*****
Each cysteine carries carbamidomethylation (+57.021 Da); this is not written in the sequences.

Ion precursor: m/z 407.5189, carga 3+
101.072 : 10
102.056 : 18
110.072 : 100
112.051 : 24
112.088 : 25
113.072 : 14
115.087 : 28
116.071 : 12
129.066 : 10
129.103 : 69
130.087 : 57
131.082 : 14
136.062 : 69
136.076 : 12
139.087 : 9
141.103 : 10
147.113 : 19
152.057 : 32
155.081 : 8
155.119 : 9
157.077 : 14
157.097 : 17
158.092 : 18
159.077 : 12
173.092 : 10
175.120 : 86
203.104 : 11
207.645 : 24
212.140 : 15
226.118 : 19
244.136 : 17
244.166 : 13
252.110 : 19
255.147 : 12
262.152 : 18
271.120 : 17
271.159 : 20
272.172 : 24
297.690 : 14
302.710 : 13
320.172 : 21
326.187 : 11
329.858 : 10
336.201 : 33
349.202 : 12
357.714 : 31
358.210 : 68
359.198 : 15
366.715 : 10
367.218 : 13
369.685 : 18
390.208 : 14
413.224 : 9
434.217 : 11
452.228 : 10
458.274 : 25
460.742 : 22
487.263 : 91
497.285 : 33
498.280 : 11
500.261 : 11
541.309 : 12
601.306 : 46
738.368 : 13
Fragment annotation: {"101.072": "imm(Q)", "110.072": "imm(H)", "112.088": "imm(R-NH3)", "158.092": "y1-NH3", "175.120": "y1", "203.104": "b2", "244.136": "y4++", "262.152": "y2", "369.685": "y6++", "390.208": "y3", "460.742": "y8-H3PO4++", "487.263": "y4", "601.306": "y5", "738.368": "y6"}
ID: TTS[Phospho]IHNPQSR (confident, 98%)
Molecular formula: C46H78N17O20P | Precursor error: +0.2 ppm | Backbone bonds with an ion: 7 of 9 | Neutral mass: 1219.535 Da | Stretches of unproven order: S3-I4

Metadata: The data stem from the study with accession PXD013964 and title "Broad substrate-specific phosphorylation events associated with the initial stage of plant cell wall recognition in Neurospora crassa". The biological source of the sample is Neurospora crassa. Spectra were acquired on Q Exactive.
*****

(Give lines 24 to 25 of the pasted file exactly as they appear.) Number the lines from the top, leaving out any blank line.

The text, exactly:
157.097 : 17
158.092 : 18